City looks to draft Ethical Governance Policy

By Jessica Dempsey

September 20, 2017 12:11 PM

File Photo

City council looked at a draft of an Ethical Governance Policy on Monday at the Governance and Priorities Committee meeting.
The objective of the policy would be to provide city council and administration direction for reporting lobbying efforts or attempts to influence decision-making processes.
A policy was recommended by the governance audit which was done earlier this year, because the city did not have a lobbying policy.
“We need to be able to look at things and be accountable to both the taxpayer and business, so that all businesses are treated fairly and to ensure taxpayers there is clarity, transparency, and accountability when it comes to business awards,” said Mayor Gerald Aalbers. 
The policy will help to ensure there is no influence on the outside by businesses trying to push for their company to be picked as a tender.
“It gives us some direction in writing, it’s a policy. Certainly there is not always the case that there is a clear policy, and we go back to administration in many cases and ask questions. But, this way we can refer to a policy,” said Aalbers.
Coun. Michael Diachuk spoke out about the need to change some of the definitions in the draft policy.
He noted relatives/family was defined too broadly.
In the policy, it is defined as a spouse, father, mother, brother, sister, son or daughter, grandparent, grandchild.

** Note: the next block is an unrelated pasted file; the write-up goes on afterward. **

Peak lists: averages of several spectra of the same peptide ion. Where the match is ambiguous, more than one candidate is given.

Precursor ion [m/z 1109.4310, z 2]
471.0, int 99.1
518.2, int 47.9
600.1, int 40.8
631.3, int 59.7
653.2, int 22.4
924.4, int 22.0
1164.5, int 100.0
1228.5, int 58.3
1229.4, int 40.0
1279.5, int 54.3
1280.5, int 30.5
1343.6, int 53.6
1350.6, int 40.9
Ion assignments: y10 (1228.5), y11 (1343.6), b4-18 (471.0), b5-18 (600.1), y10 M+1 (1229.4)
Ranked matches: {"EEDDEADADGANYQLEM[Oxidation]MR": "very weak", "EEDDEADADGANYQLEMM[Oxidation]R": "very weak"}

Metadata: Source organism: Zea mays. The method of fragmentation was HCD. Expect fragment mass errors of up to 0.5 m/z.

It included common-law, in-law and step relationships.
“I think in part, what we are trying to do is make sure it’s crystal clear around the behaviour we want for our council. If there is a relationship with a cousin or another relative, then being aware of it, it’s easy to excuse yourself and not get yourself in a situation,” he said.
Broadening the definition, he said it gives people a chance to reflect on all the connections there might be.
“By putting all those layers out there, I think it makes us pause and think about our decisions, and make sure those decisions aren’t being perceived as bias in any way,” said Diachuk.
He said implementing a policy like this was a good idea, as other communities also have similar ones.
“What it does do is make sure not only are decisions made that are sound judgment and unbiased, they are also perceived to be unbiased, and I think that’s part of the intent here,” said Diachuk.
Council sent back the draft to administration with more questions to be answered.
“We gave administration some direction to do some further investigation, they will be looking at things and it will come back likely with that policy in a slightly different format,” said Aalbers.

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